is the belt used to hold up kimono
. (In this context
.) There are over 300 ways to tie an obi, and each woman ties her obi slightly different. The most popular way to tie an obi is called otaiko musubi
bow". It is most widely used with Nagoya
obi, because they are light and very easy to work with. You can use any obi you like, but try to get one of Nagoya length (11.8 feet) or standard
length (between 14-15 feet) to start with.
Before you start to put on your obi, you will need some accessories
. You don't have to use all of them if you are just wearing a casual kimono.
These are listed in the order you will need them!
: This is also worn on the nagajuban
(under kimono), but you will need another one.
: This looks similar to a cloth weight belt
. It is buckle
d around the datejime
(under-obi) to prevent the outer obi from wrinkling.
: (You'll need 3 for the drum bow.) A long strip of cloth that is tied around the waist during the tying process to prevent the obi from moving around.
: An oval pad with 2 long strips attached. This is put underneath the obi and tied to make it look full
: A braided cord
that is pulled through the bow and around the waist to hold everything in place. They vary in length and color, so find one that suits you.
Okay now, here we go. Brace yourself
Putting on the Obi
1. Put on the datejime
just like you did with the nagajuban
. Then put the obiita
on over it and buckle it so the big part covers your stomach.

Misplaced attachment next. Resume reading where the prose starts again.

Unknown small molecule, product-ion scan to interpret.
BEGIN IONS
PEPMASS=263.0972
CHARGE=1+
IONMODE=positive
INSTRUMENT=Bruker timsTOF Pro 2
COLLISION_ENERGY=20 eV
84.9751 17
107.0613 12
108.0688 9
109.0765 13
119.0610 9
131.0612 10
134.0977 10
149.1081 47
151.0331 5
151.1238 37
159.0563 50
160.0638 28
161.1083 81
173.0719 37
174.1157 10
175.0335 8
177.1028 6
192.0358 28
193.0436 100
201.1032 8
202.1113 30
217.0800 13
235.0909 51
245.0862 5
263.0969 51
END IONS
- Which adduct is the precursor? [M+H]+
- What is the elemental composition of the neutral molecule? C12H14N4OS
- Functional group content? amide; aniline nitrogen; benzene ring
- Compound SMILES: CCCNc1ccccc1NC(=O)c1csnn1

2. Fold the obi in half with the open side up. Wrap it around your waist once.
3. Bring the left end of the obi (tesaki
) to the front. Pull on the other side of the obi until the tesaki
length is about the width of your waist
+ an extra 6 inches. (It's easier to start with about 8 extra inches, until you get the hang of tying the bow.)
4. While you are holding the tesaki
with your left hand, wrap the obi around your waist again. Then pull the tesaki
out and wrap the obi again.
5. Pull the tesaki
around your left side and to the center of your back. Let it hang down over the obi and hold at a slight angle.
6. Wrap the right side of the obi (tare
) around your waist again. Fold it UP over the tesaki
, but don't cover it completely.
7. Slide the karahimo
(long strip of cloth) under the fold you just made but don't tie it over the tesaki
. Wrap it around your waist twice and tie it in the front at the center.
8. Bring the tesaki
to the front and hold it with the karahimo
9. Unfold the tare
in the back and tie another karahimo
around it and tie it.
10. Lift the tare
off your waist, leaving about 3-4 1/2 inches of material hanging down your back, and tie the last karahimo
11. Place the obimakura
under the back of the obi with the flat side of the pad to your back. Wrap it, and tie it on the left front side once, tucking the ends in the obi.
12. Untie the karahimo
ONCE that you tied in step 10, and tuck the last part of the tare
under it. Once you are satisfied that the "drum" looks right, tie the karahimo
in the front again.
13. Now remove the karahimo
from step 9 and bring the tesaki
to the back, slipping it through the "drum".
14. Take the obijime
and slide it through the drum, tying it around the center of the tesaki
and obi. Tie it once, but don't knot it.
15. Make a loop in the obijime on the right-hand side and tuck the left-hand part through it. The finished knot should resemble a smoosh
ed fortune cookie
shape. Tuck the ends under the obijime
Remove the other 2 karahimo
and you're done!
Though it seems complicated, this is one of the easiest
obi bows to tie. It may take as long as 45 minutes the first time, but once you get a grip
on it, you can easily do it under 10.
Please note that depending on your marital status, you may need to tie the obijime lower or higher.
Thanks to http://www.info-niigata.or.jp/~rikaboo for the correct name for the bows.